Mii4ir Death of a Young Man.
Long lTii Cm", Sept. Iu. Wurreu
Woolley, aged 35 years, son of Edmund
Woolley, of Poplar, met with a singular
death at his homo Holiday. He was pre
paring to lake his sisters out ridius and
was reaching to a hook for a set of har
ness, when he cut his hand with a sickle
which hung upon the hook. lie went to
the house and his mother tied up the
wound. The sight of the blood
caused him to faint, and he fell back
ward, striking his head on a stone step,
fracturing his skull. He died a moment
Congressman Scott Improving.
XEWPOKT, H. I., Sept. 10. Dr. Pepper
expressed great satisfaction yesterday
morning over the condition of ex-Con
gressman William L. Scott. He says that
a distinct gain is to be noted daily, aud
tbe progress during the week he has been
here gives every promise of favorable re
mit. The digestive function has been re
stored, partially at least, and food assim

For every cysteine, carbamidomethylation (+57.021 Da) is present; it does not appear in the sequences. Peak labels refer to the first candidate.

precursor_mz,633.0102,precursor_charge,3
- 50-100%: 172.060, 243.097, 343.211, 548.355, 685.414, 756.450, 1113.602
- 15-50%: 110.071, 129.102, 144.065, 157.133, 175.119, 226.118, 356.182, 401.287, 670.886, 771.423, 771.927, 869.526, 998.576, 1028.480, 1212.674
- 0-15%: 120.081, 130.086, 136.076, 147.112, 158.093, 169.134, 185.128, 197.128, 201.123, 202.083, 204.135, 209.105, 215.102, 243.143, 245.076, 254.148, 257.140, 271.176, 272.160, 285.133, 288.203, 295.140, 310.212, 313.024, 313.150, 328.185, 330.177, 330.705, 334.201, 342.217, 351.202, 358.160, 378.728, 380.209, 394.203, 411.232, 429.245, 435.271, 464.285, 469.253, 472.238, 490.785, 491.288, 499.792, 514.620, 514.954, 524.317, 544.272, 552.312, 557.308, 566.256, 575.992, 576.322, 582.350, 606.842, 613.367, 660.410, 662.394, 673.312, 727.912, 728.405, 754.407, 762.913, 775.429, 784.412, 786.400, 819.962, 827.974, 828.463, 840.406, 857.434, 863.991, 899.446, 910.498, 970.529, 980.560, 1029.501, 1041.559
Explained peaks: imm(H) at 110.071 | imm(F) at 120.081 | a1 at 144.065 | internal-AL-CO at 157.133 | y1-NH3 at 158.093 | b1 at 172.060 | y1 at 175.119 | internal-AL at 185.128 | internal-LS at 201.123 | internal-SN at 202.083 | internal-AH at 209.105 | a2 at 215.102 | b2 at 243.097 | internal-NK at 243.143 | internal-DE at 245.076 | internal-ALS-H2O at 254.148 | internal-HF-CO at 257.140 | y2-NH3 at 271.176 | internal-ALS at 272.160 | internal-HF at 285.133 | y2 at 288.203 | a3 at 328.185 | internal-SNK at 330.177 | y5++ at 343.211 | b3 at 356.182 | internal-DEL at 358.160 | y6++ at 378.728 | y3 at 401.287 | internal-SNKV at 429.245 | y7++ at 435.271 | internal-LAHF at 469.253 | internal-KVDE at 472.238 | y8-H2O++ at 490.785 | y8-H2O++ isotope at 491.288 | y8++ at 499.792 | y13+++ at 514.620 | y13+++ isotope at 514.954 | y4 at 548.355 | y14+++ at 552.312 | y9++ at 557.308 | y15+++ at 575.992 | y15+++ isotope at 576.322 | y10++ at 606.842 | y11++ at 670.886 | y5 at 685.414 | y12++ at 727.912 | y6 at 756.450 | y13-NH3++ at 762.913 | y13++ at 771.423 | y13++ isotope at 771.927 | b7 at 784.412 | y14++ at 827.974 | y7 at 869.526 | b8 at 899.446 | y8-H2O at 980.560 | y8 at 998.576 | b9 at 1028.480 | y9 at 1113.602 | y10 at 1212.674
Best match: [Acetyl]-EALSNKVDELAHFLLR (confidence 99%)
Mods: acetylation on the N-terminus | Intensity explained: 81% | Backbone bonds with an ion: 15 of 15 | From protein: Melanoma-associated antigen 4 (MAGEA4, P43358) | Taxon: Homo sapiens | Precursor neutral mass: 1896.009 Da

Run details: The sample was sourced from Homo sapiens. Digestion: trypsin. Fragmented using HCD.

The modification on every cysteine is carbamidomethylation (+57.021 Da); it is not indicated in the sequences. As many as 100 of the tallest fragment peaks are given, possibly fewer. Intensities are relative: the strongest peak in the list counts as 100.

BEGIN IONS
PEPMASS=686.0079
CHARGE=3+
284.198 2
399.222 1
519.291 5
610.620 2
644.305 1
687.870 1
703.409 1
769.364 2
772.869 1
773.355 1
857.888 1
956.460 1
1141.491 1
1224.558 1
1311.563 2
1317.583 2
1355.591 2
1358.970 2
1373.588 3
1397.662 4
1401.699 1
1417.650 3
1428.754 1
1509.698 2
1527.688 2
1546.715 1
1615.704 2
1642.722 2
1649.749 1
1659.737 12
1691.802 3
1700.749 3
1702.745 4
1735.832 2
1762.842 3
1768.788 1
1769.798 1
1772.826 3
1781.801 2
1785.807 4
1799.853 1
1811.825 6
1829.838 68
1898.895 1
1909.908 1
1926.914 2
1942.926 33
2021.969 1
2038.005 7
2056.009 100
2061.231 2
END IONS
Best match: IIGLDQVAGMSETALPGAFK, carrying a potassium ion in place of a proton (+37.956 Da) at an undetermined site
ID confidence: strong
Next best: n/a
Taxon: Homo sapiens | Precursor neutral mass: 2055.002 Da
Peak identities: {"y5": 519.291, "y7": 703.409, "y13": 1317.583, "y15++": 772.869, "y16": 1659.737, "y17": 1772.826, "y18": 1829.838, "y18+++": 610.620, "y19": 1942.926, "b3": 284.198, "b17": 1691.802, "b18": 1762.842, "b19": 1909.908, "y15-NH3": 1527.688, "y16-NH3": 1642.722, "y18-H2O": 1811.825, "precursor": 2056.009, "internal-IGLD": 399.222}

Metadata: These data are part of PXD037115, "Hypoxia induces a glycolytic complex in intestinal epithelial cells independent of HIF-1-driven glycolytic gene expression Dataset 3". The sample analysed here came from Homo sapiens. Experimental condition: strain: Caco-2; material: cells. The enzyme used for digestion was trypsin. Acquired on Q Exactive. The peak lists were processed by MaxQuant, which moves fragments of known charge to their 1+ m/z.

ilation is now possible for the first time
in two weeks.
THE DEATH OF MAJOR BUNDV.
A Man Who Made His Mark Both East
New York, Sept 10 A cablegram from
Minister Reid at Paris announces the
death of Major Jonas A. Bundy. Major
Bundy was one of the western journalists
who have made their mark and place in
the metropolis. Born in New Hampshire,
bis family moved to Beloit, Wis., when
be was but a child. There he was edu
cated, graduated from college and studied
law with Matt H. Carpenter, of Milwau
kee, and completed the legal course at
Harvard. He published in 1860 a pam
plet defending the national power of the
federal government as against the Cal
bounistic "state rights" views held by bis